Meanwhile, I really like Dureena and the idea of having a thief and a mage gives this a very epic-fantasy quality to it.  Except they don’t really interact much… yet.  Well, not until the end.  Epilogue: What’s it all about.  The Drakh didn’t destroy earth but they “poisoned the well”, dropping a biological virus on earth that will leave it a dead world in 5 years.  (Things that make you go hmmm…)  But Sheridan commissions a Crusade.  With the newly developed Destroyer (called Excalibur, mind you), a magician and a thief will team up and go in search of a cure.  Sounds like a cool idea for a new show.  But as much as I love B5, I have to say this is based on a flawed premise.   Sheridan believes there’s a cure out there… but the only races as old as the Shadows all left with Lorien to go beyond the veil.  Only the Shadows and the Vorlons were left barring some hold outs yet we saw them leave together.  So what makes John think there are answered out there?  Faith?  Or a magical guy who talks in Vorlon-like riddles?

In some ways, Babylon 5 reminds me of Sherlock Holmes stories by Conan Doyle.  The novels are fun, but they don’t hold up nearly as well as the short stories.  That’s B5; the movies are fun, but they don’t hold up to the series.  But do I love them anyway?  The answer is elementary, my dear reader.  ML

The view from across the pond:

When I’ve watched an episode of Babylon 5, I sometimes find it interesting to have a root around the internet for contemporary comments from J. Michael Straczynski. One thing I found about A Call to Arms was his insistence that it was not a pilot episode for Crusade, and yet just about every website that mentions A Call to Arms nowadays states that it was. In retrospect you can see why people would draw that conclusion, as it introduces some of the main cast of Crusade, but more importantly it does feel like the start of something new, and by the end a new five year mission has been established (yes, another one of those). This is a departure from the previous Babylon 5 movies, which were either set within established continuity, or in the case of The River of Souls felt more like a coda to the main series.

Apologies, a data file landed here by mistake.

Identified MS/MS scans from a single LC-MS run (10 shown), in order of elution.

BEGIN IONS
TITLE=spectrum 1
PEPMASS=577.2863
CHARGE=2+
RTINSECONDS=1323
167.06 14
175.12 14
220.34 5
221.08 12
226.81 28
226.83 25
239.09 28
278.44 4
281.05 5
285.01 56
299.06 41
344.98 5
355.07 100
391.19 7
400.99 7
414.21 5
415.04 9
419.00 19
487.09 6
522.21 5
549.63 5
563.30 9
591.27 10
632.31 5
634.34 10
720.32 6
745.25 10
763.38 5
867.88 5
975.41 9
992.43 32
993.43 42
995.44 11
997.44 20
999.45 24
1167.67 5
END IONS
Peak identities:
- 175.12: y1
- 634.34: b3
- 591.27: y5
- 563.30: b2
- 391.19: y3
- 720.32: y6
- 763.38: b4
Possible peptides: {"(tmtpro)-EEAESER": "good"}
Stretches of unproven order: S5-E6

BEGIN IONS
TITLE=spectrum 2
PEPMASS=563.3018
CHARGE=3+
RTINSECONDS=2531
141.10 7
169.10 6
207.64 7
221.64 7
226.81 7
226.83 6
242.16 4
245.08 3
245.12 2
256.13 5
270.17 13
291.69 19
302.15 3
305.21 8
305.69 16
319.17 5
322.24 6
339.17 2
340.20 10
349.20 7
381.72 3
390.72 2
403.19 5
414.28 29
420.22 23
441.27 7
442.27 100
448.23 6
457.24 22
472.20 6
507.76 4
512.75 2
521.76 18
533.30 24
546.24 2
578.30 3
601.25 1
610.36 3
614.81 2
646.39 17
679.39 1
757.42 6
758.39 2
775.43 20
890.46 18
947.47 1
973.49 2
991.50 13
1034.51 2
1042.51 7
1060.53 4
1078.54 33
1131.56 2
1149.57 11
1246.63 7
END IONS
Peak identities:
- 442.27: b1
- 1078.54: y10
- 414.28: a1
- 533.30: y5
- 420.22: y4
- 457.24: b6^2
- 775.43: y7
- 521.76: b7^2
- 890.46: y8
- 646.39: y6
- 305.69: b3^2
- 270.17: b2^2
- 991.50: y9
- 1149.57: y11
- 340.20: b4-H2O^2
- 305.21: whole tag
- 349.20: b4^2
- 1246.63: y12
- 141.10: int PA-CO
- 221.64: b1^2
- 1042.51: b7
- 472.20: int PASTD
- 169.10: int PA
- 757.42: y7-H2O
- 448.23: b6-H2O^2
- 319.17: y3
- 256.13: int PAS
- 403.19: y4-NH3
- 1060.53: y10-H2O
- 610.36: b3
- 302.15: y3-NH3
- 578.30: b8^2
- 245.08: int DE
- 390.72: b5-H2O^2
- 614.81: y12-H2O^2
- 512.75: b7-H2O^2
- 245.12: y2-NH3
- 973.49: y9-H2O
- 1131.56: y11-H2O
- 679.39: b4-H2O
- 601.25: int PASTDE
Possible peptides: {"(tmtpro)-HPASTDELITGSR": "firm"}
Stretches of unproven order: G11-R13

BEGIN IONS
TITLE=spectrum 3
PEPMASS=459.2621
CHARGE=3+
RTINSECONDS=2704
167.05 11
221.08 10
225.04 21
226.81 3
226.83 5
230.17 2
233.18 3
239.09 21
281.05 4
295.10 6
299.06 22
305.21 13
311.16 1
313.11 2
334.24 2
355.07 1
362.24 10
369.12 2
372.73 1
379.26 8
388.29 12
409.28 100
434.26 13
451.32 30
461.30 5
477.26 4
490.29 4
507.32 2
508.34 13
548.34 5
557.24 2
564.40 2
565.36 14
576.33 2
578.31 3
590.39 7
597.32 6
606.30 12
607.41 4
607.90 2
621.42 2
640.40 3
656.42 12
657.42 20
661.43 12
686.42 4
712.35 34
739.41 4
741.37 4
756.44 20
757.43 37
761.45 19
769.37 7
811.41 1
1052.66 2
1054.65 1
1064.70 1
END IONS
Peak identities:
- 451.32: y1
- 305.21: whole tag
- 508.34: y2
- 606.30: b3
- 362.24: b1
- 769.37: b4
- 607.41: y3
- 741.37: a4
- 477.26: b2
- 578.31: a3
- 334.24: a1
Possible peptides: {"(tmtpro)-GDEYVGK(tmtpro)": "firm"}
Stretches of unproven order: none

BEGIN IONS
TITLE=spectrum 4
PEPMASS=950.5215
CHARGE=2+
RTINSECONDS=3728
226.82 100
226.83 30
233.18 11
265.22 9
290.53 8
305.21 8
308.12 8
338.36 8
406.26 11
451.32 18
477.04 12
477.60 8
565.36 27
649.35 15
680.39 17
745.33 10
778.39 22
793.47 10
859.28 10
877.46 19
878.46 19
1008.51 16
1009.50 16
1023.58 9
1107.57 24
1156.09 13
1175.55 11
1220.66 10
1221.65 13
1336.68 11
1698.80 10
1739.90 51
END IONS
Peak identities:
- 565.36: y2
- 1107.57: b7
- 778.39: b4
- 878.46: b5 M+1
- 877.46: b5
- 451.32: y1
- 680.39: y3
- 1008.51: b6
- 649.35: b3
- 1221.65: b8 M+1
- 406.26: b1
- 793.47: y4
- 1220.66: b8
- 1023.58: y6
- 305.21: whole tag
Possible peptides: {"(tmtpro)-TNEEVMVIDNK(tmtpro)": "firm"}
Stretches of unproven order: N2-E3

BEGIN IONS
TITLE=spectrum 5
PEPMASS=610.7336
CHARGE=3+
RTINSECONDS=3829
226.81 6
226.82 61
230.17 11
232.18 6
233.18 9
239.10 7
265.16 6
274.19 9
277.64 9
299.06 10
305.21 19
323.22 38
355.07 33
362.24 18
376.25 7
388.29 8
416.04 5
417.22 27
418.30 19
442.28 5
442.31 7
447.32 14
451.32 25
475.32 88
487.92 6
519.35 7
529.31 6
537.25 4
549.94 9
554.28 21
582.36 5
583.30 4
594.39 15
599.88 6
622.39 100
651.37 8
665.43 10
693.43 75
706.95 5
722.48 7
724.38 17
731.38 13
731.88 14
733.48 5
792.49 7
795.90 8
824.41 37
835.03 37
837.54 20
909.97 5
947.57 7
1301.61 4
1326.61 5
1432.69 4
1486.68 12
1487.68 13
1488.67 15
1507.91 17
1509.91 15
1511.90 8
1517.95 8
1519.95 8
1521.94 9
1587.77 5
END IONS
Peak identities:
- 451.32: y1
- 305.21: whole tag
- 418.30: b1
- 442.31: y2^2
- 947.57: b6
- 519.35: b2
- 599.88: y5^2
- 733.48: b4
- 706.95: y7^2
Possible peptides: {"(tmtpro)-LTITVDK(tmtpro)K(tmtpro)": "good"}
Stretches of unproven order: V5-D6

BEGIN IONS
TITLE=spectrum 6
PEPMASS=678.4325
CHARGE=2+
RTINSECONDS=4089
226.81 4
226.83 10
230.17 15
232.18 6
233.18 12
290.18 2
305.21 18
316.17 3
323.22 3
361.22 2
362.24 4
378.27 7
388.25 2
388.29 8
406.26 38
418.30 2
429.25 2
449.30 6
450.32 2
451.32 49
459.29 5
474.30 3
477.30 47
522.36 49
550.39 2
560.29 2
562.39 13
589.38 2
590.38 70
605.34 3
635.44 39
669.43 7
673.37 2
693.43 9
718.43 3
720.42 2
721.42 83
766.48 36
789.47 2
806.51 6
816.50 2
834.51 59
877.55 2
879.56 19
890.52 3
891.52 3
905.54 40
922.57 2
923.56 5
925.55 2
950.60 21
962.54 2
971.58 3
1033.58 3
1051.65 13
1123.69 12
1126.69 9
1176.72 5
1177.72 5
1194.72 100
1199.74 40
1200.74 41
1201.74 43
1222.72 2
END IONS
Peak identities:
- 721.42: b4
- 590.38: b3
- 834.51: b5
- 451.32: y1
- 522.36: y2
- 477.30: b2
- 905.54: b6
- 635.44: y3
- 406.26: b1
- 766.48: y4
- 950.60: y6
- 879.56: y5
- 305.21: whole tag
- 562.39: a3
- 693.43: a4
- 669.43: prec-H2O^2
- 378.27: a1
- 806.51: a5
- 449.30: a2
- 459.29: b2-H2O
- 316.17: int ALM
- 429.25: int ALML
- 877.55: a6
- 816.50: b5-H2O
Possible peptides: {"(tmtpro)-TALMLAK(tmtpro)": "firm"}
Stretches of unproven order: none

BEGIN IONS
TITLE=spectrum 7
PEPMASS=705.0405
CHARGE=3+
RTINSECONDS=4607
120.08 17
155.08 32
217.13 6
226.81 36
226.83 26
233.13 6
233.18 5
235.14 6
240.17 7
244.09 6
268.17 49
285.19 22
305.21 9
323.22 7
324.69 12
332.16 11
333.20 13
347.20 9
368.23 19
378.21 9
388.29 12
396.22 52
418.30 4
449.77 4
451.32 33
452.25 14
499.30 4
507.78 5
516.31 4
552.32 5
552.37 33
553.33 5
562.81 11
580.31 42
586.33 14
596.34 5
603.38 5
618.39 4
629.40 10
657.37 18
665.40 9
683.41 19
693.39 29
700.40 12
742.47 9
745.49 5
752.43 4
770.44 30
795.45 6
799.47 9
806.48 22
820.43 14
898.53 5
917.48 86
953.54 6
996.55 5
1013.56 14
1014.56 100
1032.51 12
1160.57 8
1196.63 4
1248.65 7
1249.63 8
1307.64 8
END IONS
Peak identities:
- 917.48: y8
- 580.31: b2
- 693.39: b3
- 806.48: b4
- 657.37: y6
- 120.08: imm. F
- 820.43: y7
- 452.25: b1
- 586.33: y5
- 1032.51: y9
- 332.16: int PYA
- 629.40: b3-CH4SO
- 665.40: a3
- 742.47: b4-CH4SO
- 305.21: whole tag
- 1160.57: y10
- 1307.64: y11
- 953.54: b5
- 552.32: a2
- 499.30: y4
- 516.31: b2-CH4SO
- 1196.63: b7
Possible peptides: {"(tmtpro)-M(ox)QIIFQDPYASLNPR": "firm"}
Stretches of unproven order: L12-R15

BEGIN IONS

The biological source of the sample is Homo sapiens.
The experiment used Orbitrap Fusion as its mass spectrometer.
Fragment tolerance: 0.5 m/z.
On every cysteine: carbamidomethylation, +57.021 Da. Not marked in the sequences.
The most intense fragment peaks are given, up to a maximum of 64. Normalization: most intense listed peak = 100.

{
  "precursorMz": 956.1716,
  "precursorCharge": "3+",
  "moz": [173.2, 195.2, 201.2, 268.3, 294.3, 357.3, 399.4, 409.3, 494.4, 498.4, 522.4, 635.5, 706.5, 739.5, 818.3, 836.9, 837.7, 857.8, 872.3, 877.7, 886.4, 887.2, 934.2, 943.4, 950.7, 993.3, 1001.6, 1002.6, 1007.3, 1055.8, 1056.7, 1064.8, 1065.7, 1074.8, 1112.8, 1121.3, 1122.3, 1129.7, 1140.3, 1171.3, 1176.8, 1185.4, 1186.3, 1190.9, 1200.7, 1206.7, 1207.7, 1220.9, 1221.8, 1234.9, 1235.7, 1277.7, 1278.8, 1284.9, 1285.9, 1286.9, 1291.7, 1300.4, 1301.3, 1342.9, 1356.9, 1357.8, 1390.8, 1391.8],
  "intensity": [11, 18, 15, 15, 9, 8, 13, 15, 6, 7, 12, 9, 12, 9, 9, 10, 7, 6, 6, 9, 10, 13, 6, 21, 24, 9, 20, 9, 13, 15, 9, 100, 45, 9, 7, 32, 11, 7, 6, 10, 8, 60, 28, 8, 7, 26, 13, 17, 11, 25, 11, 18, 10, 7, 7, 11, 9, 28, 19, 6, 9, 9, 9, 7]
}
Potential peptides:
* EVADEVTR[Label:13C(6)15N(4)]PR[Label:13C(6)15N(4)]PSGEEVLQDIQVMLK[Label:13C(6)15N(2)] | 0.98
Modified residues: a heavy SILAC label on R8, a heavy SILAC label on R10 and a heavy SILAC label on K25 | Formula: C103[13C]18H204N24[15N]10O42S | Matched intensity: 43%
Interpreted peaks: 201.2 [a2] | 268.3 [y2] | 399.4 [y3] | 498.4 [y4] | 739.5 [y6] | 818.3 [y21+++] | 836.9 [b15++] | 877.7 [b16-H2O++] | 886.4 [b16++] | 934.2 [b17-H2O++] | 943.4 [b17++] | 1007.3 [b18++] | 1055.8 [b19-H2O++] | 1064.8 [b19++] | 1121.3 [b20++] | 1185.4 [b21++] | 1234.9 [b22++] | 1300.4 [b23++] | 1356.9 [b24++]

A Call to Arms feels different in more ways than that though. The special effects are definitely a step up from anything we have seen before, with an incredibly impressive space battle. Those faces coming out of the rocks are a really cool effect. The incidental music is also a departure from anything that went before, and apparently that’s because it’s the new composer for Crusade. There was a bit of a fuss about it among fans at the time, but then again fans of anything tend to be resistant to change. I think JMS was absolutely right to try something new. It’s a qualified success, occasionally intrusive, and at one point sounds like there’s building work going on next door to the studio, but when it works it’s excellent, and at least it’s a different approach.

As for the story itself, well, I’ve said this for every movie and it still applies here. JMS can’t pace a story of this length. Once again it’s a 45 minute episode stretched out to an hour and a half, and once again the first half is tortuously dull. Once Sheridan gets on with the business of visiting Daltron 7 things start to spring into life, and the final half hour is an exciting race against the clock and then a big battle to try to save the human race. Interestingly, Sheridan only partially succeeds in that endeavour. He stops the planet from being destroyed, but he is unable to prevent the release of a biological weapon. This is clearly set-up for Crusade, because the plague is not adapted to attack humans, but will eventually mutate and prove deadly, within about five years. As this is biological warfare from a race that is far advanced of human abilities, it’s going to prove hard to cure. I found a question that was asked of JMS at the time: to paraphrase, would a virus that attacks a different species actually mutate over time to attack humans? JMS’s reply was that he had consulted experts and yes, it was a realistic storyline. Shockingly, we now live in a world where we don’t need to ask that question.